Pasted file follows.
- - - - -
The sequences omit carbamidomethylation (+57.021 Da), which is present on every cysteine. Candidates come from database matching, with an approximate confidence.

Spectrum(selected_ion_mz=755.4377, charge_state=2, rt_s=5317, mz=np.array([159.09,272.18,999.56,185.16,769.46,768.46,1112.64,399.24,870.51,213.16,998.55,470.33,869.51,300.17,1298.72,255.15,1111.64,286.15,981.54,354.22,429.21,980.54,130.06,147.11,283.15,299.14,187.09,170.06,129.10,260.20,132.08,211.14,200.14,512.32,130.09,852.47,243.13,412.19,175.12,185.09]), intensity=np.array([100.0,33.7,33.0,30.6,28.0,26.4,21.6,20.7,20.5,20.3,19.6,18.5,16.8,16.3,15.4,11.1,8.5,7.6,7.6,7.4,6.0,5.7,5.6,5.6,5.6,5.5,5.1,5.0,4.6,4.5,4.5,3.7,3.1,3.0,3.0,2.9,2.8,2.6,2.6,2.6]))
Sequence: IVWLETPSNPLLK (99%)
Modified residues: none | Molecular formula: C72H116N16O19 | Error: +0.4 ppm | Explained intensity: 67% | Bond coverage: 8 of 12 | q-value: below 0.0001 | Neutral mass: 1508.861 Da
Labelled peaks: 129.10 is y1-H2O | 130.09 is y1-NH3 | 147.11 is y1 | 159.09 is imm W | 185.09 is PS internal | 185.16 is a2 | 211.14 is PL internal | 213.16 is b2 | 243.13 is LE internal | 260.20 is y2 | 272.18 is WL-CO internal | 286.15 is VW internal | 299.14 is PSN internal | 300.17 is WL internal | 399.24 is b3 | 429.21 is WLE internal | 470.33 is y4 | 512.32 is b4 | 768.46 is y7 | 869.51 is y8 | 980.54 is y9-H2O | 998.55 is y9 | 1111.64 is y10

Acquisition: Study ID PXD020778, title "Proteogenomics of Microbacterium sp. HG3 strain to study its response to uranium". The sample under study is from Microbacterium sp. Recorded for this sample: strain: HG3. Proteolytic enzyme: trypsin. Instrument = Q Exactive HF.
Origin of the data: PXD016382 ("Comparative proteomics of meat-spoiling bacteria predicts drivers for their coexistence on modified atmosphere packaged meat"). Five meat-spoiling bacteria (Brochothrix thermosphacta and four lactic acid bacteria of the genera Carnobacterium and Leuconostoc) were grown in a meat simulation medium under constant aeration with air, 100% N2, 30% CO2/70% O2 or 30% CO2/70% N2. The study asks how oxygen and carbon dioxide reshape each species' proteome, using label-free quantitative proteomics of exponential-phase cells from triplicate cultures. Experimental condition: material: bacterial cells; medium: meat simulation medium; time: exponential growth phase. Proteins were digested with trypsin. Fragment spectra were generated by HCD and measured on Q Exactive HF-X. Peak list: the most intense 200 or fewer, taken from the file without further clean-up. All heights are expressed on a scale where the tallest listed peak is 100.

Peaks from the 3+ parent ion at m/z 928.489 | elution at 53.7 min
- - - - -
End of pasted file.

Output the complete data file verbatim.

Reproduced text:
The sequences omit carbamidomethylation (+57.021 Da), which is present on every cysteine. Candidates come from database matching, with an approximate confidence.

Spectrum(selected_ion_mz=755.4377, charge_state=2, rt_s=5317, mz=np.array([159.09,272.18,999.56,185.16,769.46,768.46,1112.64,399.24,870.51,213.16,998.55,470.33,869.51,300.17,1298.72,255.15,1111.64,286.15,981.54,354.22,429.21,980.54,130.06,147.11,283.15,299.14,187.09,170.06,129.10,260.20,132.08,211.14,200.14,512.32,130.09,852.47,243.13,412.19,175.12,185.09]), intensity=np.array([100.0,33.7,33.0,30.6,28.0,26.4,21.6,20.7,20.5,20.3,19.6,18.5,16.8,16.3,15.4,11.1,8.5,7.6,7.6,7.4,6.0,5.7,5.6,5.6,5.6,5.5,5.1,5.0,4.6,4.5,4.5,3.7,3.1,3.0,3.0,2.9,2.8,2.6,2.6,2.6]))
Sequence: IVWLETPSNPLLK (99%)
Modified residues: none | Molecular formula: C72H116N16O19 | Error: +0.4 ppm | Explained intensity: 67% | Bond coverage: 8 of 12 | q-value: below 0.0001 | Neutral mass: 1508.861 Da
Labelled peaks: 129.10 is y1-H2O | 130.09 is y1-NH3 | 147.11 is y1 | 159.09 is imm W | 185.09 is PS internal | 185.16 is a2 | 211.14 is PL internal | 213.16 is b2 | 243.13 is LE internal | 260.20 is y2 | 272.18 is WL-CO internal | 286.15 is VW internal | 299.14 is PSN internal | 300.17 is WL internal | 399.24 is b3 | 429.21 is WLE internal | 470.33 is y4 | 512.32 is b4 | 768.46 is y7 | 869.51 is y8 | 980.54 is y9-H2O | 998.55 is y9 | 1111.64 is y10

Acquisition: Study ID PXD020778, title "Proteogenomics of Microbacterium sp. HG3 strain to study its response to uranium". The sample under study is from Microbacterium sp. Recorded for this sample: strain: HG3. Proteolytic enzyme: trypsin. Instrument = Q Exactive HF.
Origin of the data: PXD016382 ("Comparative proteomics of meat-spoiling bacteria predicts drivers for their coexistence on modified atmosphere packaged meat"). Five meat-spoiling bacteria (Brochothrix thermosphacta and four lactic acid bacteria of the genera Carnobacterium and Leuconostoc) were grown in a meat simulation medium under constant aeration with air, 100% N2, 30% CO2/70% O2 or 30% CO2/70% N2. The study asks how oxygen and carbon dioxide reshape each species' proteome, using label-free quantitative proteomics of exponential-phase cells from triplicate cultures. Experimental condition: material: bacterial cells; medium: meat simulation medium; time: exponential growth phase. Proteins were digested with trypsin. Fragment spectra were generated by HCD and measured on Q Exactive HF-X. Peak list: the most intense 200 or fewer, taken from the file without further clean-up. All heights are expressed on a scale where the tallest listed peak is 100.

Peaks from the 3+ parent ion at m/z 928.489 | elution at 53.7 min